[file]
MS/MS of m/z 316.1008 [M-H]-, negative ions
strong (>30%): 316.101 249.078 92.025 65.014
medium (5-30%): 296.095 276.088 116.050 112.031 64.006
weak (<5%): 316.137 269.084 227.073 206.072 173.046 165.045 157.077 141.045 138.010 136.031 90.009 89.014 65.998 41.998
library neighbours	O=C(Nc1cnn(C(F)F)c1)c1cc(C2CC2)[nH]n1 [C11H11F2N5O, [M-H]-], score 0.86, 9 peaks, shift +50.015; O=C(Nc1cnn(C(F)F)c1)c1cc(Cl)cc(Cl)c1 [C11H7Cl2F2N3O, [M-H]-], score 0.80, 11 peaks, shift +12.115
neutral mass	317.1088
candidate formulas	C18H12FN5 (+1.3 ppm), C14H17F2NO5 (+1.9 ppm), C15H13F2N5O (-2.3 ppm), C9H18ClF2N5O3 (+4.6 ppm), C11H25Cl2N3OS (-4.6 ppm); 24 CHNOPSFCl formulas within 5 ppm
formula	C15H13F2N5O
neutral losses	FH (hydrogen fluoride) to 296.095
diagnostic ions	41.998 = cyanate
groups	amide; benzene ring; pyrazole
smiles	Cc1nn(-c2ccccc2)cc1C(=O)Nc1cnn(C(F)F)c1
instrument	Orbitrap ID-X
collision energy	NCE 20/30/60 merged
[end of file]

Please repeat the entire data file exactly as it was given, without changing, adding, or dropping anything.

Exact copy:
MS/MS of m/z 316.1008 [M-H]-, negative ions
strong (>30%): 316.101 249.078 92.025 65.014
medium (5-30%): 296.095 276.088 116.050 112.031 64.006
weak (<5%): 316.137 269.084 227.073 206.072 173.046 165.045 157.077 141.045 138.010 136.031 90.009 89.014 65.998 41.998
library neighbours	O=C(Nc1cnn(C(F)F)c1)c1cc(C2CC2)[nH]n1 [C11H11F2N5O, [M-H]-], score 0.86, 9 peaks, shift +50.015; O=C(Nc1cnn(C(F)F)c1)c1cc(Cl)cc(Cl)c1 [C11H7Cl2F2N3O, [M-H]-], score 0.80, 11 peaks, shift +12.115
neutral mass	317.1088
candidate formulas	C18H12FN5 (+1.3 ppm), C14H17F2NO5 (+1.9 ppm), C15H13F2N5O (-2.3 ppm), C9H18ClF2N5O3 (+4.6 ppm), C11H25Cl2N3OS (-4.6 ppm); 24 CHNOPSFCl formulas within 5 ppm
formula	C15H13F2N5O
neutral losses	FH (hydrogen fluoride) to 296.095
diagnostic ions	41.998 = cyanate
groups	amide; benzene ring; pyrazole
smiles	Cc1nn(-c2ccccc2)cc1C(=O)Nc1cnn(C(F)F)c1
instrument	Orbitrap ID-X
collision energy	NCE 20/30/60 merged